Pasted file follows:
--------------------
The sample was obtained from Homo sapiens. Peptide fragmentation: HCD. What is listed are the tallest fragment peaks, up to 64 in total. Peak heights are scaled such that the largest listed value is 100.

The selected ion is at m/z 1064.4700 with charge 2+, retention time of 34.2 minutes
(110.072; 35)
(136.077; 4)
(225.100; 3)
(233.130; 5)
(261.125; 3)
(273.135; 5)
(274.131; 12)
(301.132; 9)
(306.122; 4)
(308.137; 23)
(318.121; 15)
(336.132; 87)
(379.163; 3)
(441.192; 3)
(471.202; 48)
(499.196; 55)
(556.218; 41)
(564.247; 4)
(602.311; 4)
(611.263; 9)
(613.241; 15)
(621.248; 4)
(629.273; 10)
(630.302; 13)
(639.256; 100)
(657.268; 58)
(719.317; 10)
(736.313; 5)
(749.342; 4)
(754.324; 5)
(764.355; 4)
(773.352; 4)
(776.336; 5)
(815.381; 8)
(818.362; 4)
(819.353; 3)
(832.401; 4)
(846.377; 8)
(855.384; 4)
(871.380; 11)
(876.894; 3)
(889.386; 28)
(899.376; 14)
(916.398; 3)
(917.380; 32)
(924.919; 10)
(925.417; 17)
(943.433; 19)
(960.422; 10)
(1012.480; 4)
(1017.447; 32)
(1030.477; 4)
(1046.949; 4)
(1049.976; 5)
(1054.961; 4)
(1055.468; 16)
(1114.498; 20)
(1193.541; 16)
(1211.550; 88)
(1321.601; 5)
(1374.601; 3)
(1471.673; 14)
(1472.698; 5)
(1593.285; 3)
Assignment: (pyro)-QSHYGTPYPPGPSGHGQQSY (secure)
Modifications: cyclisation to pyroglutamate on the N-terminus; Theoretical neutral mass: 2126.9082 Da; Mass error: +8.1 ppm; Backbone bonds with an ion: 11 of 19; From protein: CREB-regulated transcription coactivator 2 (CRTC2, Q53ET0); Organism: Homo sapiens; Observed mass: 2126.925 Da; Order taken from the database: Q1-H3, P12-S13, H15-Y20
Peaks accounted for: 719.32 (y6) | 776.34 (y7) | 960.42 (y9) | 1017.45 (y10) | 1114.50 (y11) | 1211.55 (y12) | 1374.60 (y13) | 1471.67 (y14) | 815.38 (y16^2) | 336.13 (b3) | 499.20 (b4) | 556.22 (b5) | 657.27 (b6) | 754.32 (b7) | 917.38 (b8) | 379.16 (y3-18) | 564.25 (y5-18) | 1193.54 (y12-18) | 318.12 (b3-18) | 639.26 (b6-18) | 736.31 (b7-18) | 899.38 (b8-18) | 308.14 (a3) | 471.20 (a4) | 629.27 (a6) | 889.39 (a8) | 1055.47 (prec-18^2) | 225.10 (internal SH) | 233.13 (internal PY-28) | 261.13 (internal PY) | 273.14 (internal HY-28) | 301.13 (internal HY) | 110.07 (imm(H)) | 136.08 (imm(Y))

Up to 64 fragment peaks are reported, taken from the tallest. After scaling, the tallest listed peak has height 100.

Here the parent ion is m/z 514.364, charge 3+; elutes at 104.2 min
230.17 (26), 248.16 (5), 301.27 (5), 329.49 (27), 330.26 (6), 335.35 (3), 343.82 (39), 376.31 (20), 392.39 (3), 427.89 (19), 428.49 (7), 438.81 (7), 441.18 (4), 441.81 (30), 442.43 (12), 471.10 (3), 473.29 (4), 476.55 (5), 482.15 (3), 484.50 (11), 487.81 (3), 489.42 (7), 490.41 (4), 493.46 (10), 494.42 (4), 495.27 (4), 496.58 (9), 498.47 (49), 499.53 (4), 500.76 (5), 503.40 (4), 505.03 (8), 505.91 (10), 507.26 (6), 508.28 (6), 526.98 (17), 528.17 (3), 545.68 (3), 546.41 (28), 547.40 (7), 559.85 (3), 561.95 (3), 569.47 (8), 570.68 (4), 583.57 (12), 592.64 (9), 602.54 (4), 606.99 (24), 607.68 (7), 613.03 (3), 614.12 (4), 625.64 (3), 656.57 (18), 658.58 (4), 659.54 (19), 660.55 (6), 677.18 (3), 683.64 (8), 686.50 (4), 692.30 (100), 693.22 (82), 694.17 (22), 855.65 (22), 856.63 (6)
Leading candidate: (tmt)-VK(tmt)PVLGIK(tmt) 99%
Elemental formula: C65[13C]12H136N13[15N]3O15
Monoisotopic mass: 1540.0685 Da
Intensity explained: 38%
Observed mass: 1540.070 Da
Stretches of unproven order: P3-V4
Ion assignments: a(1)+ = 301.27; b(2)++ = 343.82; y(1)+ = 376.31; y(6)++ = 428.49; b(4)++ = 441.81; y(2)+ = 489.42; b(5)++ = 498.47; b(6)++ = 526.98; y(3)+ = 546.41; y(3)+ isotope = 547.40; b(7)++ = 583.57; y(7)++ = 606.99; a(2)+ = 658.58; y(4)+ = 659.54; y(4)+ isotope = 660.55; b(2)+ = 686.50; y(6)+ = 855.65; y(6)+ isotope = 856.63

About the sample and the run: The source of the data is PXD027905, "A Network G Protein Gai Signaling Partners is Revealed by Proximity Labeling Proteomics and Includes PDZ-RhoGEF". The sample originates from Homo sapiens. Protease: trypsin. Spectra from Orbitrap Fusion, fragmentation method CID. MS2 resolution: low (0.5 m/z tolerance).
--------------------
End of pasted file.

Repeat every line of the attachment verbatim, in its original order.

The sample was obtained from Homo sapiens. Peptide fragmentation: HCD. What is listed are the tallest fragment peaks, up to 64 in total. Peak heights are scaled such that the largest listed value is 100.

The selected ion is at m/z 1064.4700 with charge 2+, retention time of 34.2 minutes
(110.072; 35)
(136.077; 4)
(225.100; 3)
(233.130; 5)
(261.125; 3)
(273.135; 5)
(274.131; 12)
(301.132; 9)
(306.122; 4)
(308.137; 23)
(318.121; 15)
(336.132; 87)
(379.163; 3)
(441.192; 3)
(471.202; 48)
(499.196; 55)
(556.218; 41)
(564.247; 4)
(602.311; 4)
(611.263; 9)
(613.241; 15)
(621.248; 4)
(629.273; 10)
(630.302; 13)
(639.256; 100)
(657.268; 58)
(719.317; 10)
(736.313; 5)
(749.342; 4)
(754.324; 5)
(764.355; 4)
(773.352; 4)
(776.336; 5)
(815.381; 8)
(818.362; 4)
(819.353; 3)
(832.401; 4)
(846.377; 8)
(855.384; 4)
(871.380; 11)
(876.894; 3)
(889.386; 28)
(899.376; 14)
(916.398; 3)
(917.380; 32)
(924.919; 10)
(925.417; 17)
(943.433; 19)
(960.422; 10)
(1012.480; 4)
(1017.447; 32)
(1030.477; 4)
(1046.949; 4)
(1049.976; 5)
(1054.961; 4)
(1055.468; 16)
(1114.498; 20)
(1193.541; 16)
(1211.550; 88)
(1321.601; 5)
(1374.601; 3)
(1471.673; 14)
(1472.698; 5)
(1593.285; 3)
Assignment: (pyro)-QSHYGTPYPPGPSGHGQQSY (secure)
Modifications: cyclisation to pyroglutamate on the N-terminus; Theoretical neutral mass: 2126.9082 Da; Mass error: +8.1 ppm; Backbone bonds with an ion: 11 of 19; From protein: CREB-regulated transcription coactivator 2 (CRTC2, Q53ET0); Organism: Homo sapiens; Observed mass: 2126.925 Da; Order taken from the database: Q1-H3, P12-S13, H15-Y20
Peaks accounted for: 719.32 (y6) | 776.34 (y7) | 960.42 (y9) | 1017.45 (y10) | 1114.50 (y11) | 1211.55 (y12) | 1374.60 (y13) | 1471.67 (y14) | 815.38 (y16^2) | 336.13 (b3) | 499.20 (b4) | 556.22 (b5) | 657.27 (b6) | 754.32 (b7) | 917.38 (b8) | 379.16 (y3-18) | 564.25 (y5-18) | 1193.54 (y12-18) | 318.12 (b3-18) | 639.26 (b6-18) | 736.31 (b7-18) | 899.38 (b8-18) | 308.14 (a3) | 471.20 (a4) | 629.27 (a6) | 889.39 (a8) | 1055.47 (prec-18^2) | 225.10 (internal SH) | 233.13 (internal PY-28) | 261.13 (internal PY) | 273.14 (internal HY-28) | 301.13 (internal HY) | 110.07 (imm(H)) | 136.08 (imm(Y))

Up to 64 fragment peaks are reported, taken from the tallest. After scaling, the tallest listed peak has height 100.

Here the parent ion is m/z 514.364, charge 3+; elutes at 104.2 min
230.17 (26), 248.16 (5), 301.27 (5), 329.49 (27), 330.26 (6), 335.35 (3), 343.82 (39), 376.31 (20), 392.39 (3), 427.89 (19), 428.49 (7), 438.81 (7), 441.18 (4), 441.81 (30), 442.43 (12), 471.10 (3), 473.29 (4), 476.55 (5), 482.15 (3), 484.50 (11), 487.81 (3), 489.42 (7), 490.41 (4), 493.46 (10), 494.42 (4), 495.27 (4), 496.58 (9), 498.47 (49), 499.53 (4), 500.76 (5), 503.40 (4), 505.03 (8), 505.91 (10), 507.26 (6), 508.28 (6), 526.98 (17), 528.17 (3), 545.68 (3), 546.41 (28), 547.40 (7), 559.85 (3), 561.95 (3), 569.47 (8), 570.68 (4), 583.57 (12), 592.64 (9), 602.54 (4), 606.99 (24), 607.68 (7), 613.03 (3), 614.12 (4), 625.64 (3), 656.57 (18), 658.58 (4), 659.54 (19), 660.55 (6), 677.18 (3), 683.64 (8), 686.50 (4), 692.30 (100), 693.22 (82), 694.17 (22), 855.65 (22), 856.63 (6)
Leading candidate: (tmt)-VK(tmt)PVLGIK(tmt) 99%
Elemental formula: C65[13C]12H136N13[15N]3O15
Monoisotopic mass: 1540.0685 Da
Intensity explained: 38%
Observed mass: 1540.070 Da
Stretches of unproven order: P3-V4
Ion assignments: a(1)+ = 301.27; b(2)++ = 343.82; y(1)+ = 376.31; y(6)++ = 428.49; b(4)++ = 441.81; y(2)+ = 489.42; b(5)++ = 498.47; b(6)++ = 526.98; y(3)+ = 546.41; y(3)+ isotope = 547.40; b(7)++ = 583.57; y(7)++ = 606.99; a(2)+ = 658.58; y(4)+ = 659.54; y(4)+ isotope = 660.55; b(2)+ = 686.50; y(6)+ = 855.65; y(6)+ isotope = 856.63

About the sample and the run: The source of the data is PXD027905, "A Network G Protein Gai Signaling Partners is Revealed by Proximity Labeling Proteomics and Includes PDZ-RhoGEF". The sample originates from Homo sapiens. Protease: trypsin. Spectra from Orbitrap Fusion, fragmentation method CID. MS2 resolution: low (0.5 m/z tolerance).